Book Review: God and Human Suffering: An Exercise in the Theology of the Cross


Author: Douglas John Hall
Publication details: Minneapolis, Augsburg: 1986.

Summary: Hall is refreshingly reticent to provide “answers” to the problem of human suffering. “The trouble with most answers – including the answers that popular Christianity is ready to offer at bargain prices,” he says, “is that they are usually provided by persons who have not lived long enough with the questions.” Hall rejects the classical framing of the theodicy question as too preoccupied with a speculative understanding of God’s omnipotence. In any case, our task is not to try and justify God but to proclaim his profound love for the world and his suffering engagement with it: “There is not so much an ‘answer,’” Hall says, “ but…an Answerer!”

In the first part of his book, Hall engages in a penetrating analysis of the reality of human suffering. Some suffering (due to loneliness, limitations, temptation, and anxiety) is to be embraced as simply part of being human – it is intended by God as “the suffering of becoming.” Other suffering, due to the ironic and tragic nature of sin, is not intended by God – it is “suffering as burden.”Drawing from Luther’s theology of the cross, Hall’s main message is that the reality of suffering has been “met by an even greater reality: the conquest of suffering by the God of ‘suffering love.’” In Jesus Christ, God Himself has suffered redemptively for, and with, his fallen world. Hall insists that God still suffers today – for people continue to suffer “in a countless number of ways.” The one authenticating mark of the true Christian community, according to Hall, is that it too suffers redemptively – as a real “part of the response of God to the massive suffering of God’s world.”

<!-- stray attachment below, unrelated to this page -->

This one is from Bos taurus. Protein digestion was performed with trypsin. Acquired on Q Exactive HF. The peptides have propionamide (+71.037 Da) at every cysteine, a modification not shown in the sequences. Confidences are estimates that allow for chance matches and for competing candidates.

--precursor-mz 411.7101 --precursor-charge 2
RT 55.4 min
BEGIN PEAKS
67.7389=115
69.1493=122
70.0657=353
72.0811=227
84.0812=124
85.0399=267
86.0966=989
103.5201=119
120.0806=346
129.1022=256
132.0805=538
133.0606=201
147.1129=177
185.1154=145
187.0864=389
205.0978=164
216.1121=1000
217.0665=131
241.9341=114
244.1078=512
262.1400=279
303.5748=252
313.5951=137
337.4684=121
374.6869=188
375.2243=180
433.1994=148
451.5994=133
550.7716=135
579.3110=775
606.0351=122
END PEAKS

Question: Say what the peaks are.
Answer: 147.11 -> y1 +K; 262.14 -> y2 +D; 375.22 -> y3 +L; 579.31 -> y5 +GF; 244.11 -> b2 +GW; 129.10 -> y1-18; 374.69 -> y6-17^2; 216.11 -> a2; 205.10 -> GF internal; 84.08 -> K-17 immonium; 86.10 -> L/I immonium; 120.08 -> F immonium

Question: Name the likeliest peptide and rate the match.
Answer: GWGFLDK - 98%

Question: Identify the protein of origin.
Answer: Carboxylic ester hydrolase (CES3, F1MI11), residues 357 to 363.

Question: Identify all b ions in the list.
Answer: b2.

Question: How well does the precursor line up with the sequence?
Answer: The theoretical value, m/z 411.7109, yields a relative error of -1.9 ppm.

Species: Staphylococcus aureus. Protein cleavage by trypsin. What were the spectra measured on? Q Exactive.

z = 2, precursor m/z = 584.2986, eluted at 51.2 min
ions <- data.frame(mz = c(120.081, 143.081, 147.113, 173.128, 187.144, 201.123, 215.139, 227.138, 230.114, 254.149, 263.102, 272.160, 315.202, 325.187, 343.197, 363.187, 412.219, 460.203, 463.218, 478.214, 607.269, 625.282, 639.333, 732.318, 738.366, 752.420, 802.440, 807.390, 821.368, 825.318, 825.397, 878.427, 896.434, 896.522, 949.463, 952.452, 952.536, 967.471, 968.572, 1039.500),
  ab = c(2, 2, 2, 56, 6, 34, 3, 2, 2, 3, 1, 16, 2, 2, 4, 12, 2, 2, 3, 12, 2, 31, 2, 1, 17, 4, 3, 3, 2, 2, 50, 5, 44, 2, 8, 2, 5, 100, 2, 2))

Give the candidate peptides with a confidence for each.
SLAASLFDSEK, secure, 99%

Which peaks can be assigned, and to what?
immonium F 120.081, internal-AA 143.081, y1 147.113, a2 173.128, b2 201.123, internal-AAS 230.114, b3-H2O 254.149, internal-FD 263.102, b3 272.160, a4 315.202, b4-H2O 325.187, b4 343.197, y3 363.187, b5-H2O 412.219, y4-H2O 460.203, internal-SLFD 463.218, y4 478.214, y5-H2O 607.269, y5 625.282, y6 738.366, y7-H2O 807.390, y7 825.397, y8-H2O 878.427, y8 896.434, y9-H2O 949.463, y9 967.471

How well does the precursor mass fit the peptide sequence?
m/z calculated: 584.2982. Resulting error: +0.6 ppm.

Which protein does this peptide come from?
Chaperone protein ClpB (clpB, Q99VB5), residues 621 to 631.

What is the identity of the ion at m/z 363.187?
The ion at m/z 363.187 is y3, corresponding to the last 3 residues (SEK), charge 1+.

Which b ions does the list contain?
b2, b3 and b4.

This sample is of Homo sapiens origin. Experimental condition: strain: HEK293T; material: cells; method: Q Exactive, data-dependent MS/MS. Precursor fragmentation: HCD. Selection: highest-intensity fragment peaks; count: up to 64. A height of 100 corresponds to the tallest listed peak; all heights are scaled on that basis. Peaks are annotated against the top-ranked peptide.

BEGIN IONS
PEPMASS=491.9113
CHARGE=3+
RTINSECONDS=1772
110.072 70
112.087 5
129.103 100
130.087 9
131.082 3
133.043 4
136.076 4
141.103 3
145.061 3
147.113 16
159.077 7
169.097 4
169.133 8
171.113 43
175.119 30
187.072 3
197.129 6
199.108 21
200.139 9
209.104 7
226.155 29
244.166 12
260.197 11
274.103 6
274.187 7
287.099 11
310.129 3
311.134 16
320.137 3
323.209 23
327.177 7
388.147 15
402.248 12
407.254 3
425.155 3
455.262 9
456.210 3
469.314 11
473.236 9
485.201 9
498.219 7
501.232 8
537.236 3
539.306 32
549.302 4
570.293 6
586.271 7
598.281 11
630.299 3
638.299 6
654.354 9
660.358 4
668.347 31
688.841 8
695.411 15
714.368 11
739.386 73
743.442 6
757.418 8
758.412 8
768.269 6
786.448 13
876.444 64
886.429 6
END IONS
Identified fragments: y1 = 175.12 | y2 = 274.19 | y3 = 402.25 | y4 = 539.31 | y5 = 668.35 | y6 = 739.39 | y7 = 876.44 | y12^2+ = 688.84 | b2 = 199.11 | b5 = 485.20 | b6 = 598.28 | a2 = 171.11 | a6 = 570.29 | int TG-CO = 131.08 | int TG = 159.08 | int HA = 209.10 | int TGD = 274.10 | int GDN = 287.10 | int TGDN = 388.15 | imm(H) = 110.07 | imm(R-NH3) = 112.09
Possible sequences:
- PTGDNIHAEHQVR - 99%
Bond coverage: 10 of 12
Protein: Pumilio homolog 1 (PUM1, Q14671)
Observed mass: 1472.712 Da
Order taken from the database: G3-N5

Evaluation: Hall’s view that some suffering is integrative to becoming is a helpful corrective to the idea that all suffering is to be avoided. His refusal to supply shallow answers that tend to minimize the appalling reality of much human suffering is also appreciated, as is his insistence that we are to understand the nature of God from the story of Jesus, not from abstract philosophical notions of omnipotence, or triumphalistic ideas derived from our culture.The extensive appendix (50 pages or so) in which he engages in dialogue with five other authors who have also written on this subject is a helpful reminder that all good theology is done in conversation.

Reviewed by: David McGregor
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